Facebook’s Stock Takes A Hit After Reports Of A Massive Data Breach By A Right-Wing Data Operation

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Facebook faced a weekend full of backlash following reports of an enormous data breach that led 50 million accounts to be harvested by Cambridge Analytica, the tech firm used by Donald Trump’s election campaign in an effort to influence the 2016 election. The news was a bad look, for sure, with former Cambridge Analytica employee Christopher Wiley admitting that the company exploited users’ perceived “inner demons,” and Facebook responded by banning Wiley from the platform. To add to Zuckerberg’s woes, the scandal has seemingly sent Facebook stock on a downswing.

Business Insider reports that Monday isn’t looking good for the social media juggernaut, at least as far as pre-market trading goes:

Facebook’s share price has dropped 4.05% in pre-market trading, likely thanks to the news that political research firm Cambridge Analytica used its site to harvest 50 million user profiles illegitimately.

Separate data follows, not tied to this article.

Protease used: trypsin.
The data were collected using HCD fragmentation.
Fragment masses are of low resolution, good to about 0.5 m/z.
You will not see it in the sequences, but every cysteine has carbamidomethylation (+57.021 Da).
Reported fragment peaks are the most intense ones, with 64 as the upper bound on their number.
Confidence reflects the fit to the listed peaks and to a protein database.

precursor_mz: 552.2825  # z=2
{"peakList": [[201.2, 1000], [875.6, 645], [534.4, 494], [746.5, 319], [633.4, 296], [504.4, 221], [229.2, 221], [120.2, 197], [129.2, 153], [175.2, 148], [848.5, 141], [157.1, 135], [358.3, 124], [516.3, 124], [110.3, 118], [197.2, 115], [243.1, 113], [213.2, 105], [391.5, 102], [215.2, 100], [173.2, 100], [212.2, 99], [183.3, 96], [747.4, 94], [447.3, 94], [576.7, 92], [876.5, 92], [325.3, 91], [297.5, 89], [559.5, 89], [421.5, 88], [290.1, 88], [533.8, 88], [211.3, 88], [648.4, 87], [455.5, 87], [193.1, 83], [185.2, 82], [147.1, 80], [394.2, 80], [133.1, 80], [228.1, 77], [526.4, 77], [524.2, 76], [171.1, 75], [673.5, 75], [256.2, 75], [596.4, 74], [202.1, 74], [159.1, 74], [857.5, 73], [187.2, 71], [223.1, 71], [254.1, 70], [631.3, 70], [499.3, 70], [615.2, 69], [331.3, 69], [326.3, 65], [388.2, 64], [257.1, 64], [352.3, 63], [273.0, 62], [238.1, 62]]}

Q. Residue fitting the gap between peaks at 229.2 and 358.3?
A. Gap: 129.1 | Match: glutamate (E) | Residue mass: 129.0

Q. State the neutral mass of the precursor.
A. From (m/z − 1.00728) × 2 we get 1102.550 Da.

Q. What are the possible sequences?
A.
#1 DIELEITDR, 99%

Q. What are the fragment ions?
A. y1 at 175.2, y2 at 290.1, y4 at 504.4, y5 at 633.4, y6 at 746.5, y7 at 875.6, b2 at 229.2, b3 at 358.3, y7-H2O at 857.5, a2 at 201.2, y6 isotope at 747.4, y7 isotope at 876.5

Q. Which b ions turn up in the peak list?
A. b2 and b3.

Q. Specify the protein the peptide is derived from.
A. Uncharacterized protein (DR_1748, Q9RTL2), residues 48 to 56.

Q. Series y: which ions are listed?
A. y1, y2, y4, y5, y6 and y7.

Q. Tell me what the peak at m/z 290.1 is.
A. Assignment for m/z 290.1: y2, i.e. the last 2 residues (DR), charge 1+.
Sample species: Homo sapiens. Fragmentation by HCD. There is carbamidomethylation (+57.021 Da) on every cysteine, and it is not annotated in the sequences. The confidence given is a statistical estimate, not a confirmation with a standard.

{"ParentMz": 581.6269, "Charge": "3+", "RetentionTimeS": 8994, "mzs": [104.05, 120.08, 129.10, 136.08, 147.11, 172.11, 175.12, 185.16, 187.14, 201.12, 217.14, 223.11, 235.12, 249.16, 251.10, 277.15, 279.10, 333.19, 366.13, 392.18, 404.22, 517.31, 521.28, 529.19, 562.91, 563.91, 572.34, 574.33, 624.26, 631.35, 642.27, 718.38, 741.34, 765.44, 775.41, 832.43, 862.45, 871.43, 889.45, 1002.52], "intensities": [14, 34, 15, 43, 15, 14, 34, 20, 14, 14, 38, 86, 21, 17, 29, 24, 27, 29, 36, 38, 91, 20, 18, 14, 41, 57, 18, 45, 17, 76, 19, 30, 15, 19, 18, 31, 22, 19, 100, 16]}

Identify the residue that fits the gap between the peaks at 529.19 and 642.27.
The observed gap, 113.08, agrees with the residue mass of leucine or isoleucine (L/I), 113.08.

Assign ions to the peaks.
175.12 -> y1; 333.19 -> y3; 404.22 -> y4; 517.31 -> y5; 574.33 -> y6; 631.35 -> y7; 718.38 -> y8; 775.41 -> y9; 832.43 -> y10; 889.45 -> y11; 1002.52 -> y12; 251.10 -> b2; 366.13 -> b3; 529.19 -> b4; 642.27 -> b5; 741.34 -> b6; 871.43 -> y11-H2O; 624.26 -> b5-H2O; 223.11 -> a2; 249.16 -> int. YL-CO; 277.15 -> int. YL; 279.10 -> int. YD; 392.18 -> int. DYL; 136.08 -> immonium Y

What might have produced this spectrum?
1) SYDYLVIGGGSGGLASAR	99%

According to Markets Insider, Facebook’s share price stands at $177.60 in pre-market trading, down from a $185.09 at close on Friday. The drop wipes around $21 million off Facebook’s market cap.

The news follows CNBC’s coverage of an analyst who advised stockholders to start selling because — even though Facebook has now banned Cambridge Analytica’s account — the data breach is “another indication of systemic problems at Facebook” on top of previously known slip-ups (including Russian fake news ads that reached 70 million Americans) by the platform.

For anyone who wishes to take data back into their own hands, TechCrunch makes the case for using a Google Chrome script to Delete Facebook from one’s life, including years-old data (that would still be “out there” if one simply freezes or closes their account). This isn’t a terrible idea, considering that a U.K. Parliament committee is angry at Mark Zuckerberg for allegedly misleading them over data breaches, and the Massachusetts attorney general is now investigating the matter. So, it’s safe to say that Facebook’s in quite a bind.

(Via Business Insider, CNBC & TechCrunch)